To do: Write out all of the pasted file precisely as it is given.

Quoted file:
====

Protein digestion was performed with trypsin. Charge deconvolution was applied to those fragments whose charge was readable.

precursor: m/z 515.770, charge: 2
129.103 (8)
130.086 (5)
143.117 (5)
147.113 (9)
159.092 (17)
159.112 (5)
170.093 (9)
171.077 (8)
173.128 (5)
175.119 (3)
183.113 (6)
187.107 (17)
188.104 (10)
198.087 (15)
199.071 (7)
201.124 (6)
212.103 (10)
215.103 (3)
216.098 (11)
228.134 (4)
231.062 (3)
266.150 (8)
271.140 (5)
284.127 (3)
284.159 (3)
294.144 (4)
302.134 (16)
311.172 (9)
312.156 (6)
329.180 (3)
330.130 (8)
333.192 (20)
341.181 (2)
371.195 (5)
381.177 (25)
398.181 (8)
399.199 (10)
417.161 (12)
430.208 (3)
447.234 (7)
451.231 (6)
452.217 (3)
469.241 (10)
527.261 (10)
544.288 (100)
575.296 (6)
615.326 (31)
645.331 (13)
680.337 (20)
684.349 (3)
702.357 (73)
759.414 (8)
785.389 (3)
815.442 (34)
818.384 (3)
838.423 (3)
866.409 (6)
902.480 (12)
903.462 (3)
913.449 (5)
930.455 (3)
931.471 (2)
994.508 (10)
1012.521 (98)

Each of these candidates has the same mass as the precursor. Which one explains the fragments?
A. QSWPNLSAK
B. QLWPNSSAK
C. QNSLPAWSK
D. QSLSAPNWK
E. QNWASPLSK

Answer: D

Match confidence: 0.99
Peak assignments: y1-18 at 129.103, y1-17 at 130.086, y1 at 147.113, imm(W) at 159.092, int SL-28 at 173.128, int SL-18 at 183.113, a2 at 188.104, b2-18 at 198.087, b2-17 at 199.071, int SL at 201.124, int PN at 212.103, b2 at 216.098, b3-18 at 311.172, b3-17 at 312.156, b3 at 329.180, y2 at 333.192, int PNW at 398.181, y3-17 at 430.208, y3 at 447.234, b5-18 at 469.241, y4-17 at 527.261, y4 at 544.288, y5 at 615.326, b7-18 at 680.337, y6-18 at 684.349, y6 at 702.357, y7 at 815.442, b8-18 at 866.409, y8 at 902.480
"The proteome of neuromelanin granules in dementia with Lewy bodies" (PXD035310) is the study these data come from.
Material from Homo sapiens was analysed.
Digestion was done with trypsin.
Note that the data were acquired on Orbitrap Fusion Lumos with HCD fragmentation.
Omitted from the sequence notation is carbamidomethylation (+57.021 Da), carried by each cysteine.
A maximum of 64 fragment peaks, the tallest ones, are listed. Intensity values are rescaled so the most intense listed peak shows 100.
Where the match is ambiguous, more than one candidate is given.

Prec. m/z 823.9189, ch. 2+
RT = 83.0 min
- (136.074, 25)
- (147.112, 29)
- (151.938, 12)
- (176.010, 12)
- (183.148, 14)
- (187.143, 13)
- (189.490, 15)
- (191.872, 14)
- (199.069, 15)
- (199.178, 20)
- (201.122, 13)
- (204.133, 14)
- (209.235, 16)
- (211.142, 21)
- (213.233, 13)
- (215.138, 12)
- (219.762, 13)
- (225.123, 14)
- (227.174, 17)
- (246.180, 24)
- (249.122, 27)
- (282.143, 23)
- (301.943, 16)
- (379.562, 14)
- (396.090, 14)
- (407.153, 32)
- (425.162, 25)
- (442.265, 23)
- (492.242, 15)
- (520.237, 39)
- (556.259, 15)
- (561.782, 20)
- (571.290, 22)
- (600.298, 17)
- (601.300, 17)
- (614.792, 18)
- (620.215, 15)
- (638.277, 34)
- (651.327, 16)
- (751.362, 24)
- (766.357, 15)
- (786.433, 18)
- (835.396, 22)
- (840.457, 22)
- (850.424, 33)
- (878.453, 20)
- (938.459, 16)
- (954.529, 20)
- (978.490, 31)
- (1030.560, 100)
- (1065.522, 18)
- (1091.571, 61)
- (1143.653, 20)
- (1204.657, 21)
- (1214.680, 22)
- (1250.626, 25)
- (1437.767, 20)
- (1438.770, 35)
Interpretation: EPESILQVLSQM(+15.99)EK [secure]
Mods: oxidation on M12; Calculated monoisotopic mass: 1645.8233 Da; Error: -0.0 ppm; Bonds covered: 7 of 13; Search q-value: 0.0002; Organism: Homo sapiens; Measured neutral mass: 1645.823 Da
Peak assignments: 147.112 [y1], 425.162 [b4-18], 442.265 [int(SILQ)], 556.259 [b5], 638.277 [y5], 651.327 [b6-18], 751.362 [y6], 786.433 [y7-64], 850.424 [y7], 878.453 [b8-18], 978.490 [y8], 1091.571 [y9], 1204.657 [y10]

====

Protein digestion was performed with trypsin. Charge deconvolution was applied to those fragments whose charge was readable.

precursor: m/z 515.770, charge: 2
129.103 (8)
130.086 (5)
143.117 (5)
147.113 (9)
159.092 (17)
159.112 (5)
170.093 (9)
171.077 (8)
173.128 (5)
175.119 (3)
183.113 (6)
187.107 (17)
188.104 (10)
198.087 (15)
199.071 (7)
201.124 (6)
212.103 (10)
215.103 (3)
216.098 (11)
228.134 (4)
231.062 (3)
266.150 (8)
271.140 (5)
284.127 (3)
284.159 (3)
294.144 (4)
302.134 (16)
311.172 (9)
312.156 (6)
329.180 (3)
330.130 (8)
333.192 (20)
341.181 (2)
371.195 (5)
381.177 (25)
398.181 (8)
399.199 (10)
417.161 (12)
430.208 (3)
447.234 (7)
451.231 (6)
452.217 (3)
469.241 (10)
527.261 (10)
544.288 (100)
575.296 (6)
615.326 (31)
645.331 (13)
680.337 (20)
684.349 (3)
702.357 (73)
759.414 (8)
785.389 (3)
815.442 (34)
818.384 (3)
838.423 (3)
866.409 (6)
902.480 (12)
903.462 (3)
913.449 (5)
930.455 (3)
931.471 (2)
994.508 (10)
1012.521 (98)

Each of these candidates has the same mass as the precursor. Which one explains the fragments?
A. QSWPNLSAK
B. QLWPNSSAK
C. QNSLPAWSK
D. QSLSAPNWK
E. QNWASPLSK

Answer: D

Match confidence: 0.99
Peak assignments: y1-18 at 129.103, y1-17 at 130.086, y1 at 147.113, imm(W) at 159.092, int SL-28 at 173.128, int SL-18 at 183.113, a2 at 188.104, b2-18 at 198.087, b2-17 at 199.071, int SL at 201.124, int PN at 212.103, b2 at 216.098, b3-18 at 311.172, b3-17 at 312.156, b3 at 329.180, y2 at 333.192, int PNW at 398.181, y3-17 at 430.208, y3 at 447.234, b5-18 at 469.241, y4-17 at 527.261, y4 at 544.288, y5 at 615.326, b7-18 at 680.337, y6-18 at 684.349, y6 at 702.357, y7 at 815.442, b8-18 at 866.409, y8 at 902.480
"The proteome of neuromelanin granules in dementia with Lewy bodies" (PXD035310) is the study these data come from.
Material from Homo sapiens was analysed.
Digestion was done with trypsin.
Note that the data were acquired on Orbitrap Fusion Lumos with HCD fragmentation.
Omitted from the sequence notation is carbamidomethylation (+57.021 Da), carried by each cysteine.
A maximum of 64 fragment peaks, the tallest ones, are listed. Intensity values are rescaled so the most intense listed peak shows 100.
Where the match is ambiguous, more than one candidate is given.

Prec. m/z 823.9189, ch. 2+
RT = 83.0 min
- (136.074, 25)
- (147.112, 29)
- (151.938, 12)
- (176.010, 12)
- (183.148, 14)
- (187.143, 13)
- (189.490, 15)
- (191.872, 14)
- (199.069, 15)
- (199.178, 20)
- (201.122, 13)
- (204.133, 14)
- (209.235, 16)
- (211.142, 21)
- (213.233, 13)
- (215.138, 12)
- (219.762, 13)
- (225.123, 14)
- (227.174, 17)
- (246.180, 24)
- (249.122, 27)
- (282.143, 23)
- (301.943, 16)
- (379.562, 14)
- (396.090, 14)
- (407.153, 32)
- (425.162, 25)
- (442.265, 23)
- (492.242, 15)
- (520.237, 39)
- (556.259, 15)
- (561.782, 20)
- (571.290, 22)
- (600.298, 17)
- (601.300, 17)
- (614.792, 18)
- (620.215, 15)
- (638.277, 34)
- (651.327, 16)
- (751.362, 24)
- (766.357, 15)
- (786.433, 18)
- (835.396, 22)
- (840.457, 22)
- (850.424, 33)
- (878.453, 20)
- (938.459, 16)
- (954.529, 20)
- (978.490, 31)
- (1030.560, 100)
- (1065.522, 18)
- (1091.571, 61)
- (1143.653, 20)
- (1204.657, 21)
- (1214.680, 22)
- (1250.626, 25)
- (1437.767, 20)
- (1438.770, 35)
Interpretation: EPESILQVLSQM(+15.99)EK [secure]
Mods: oxidation on M12; Calculated monoisotopic mass: 1645.8233 Da; Error: -0.0 ppm; Bonds covered: 7 of 13; Search q-value: 0.0002; Organism: Homo sapiens; Measured neutral mass: 1645.823 Da
Peak assignments: 147.112 [y1], 425.162 [b4-18], 442.265 [int(SILQ)], 556.259 [b5], 638.277 [y5], 651.327 [b6-18], 751.362 [y6], 786.433 [y7-64], 850.424 [y7], 878.453 [b8-18], 978.490 [y8], 1091.571 [y9], 1204.657 [y10]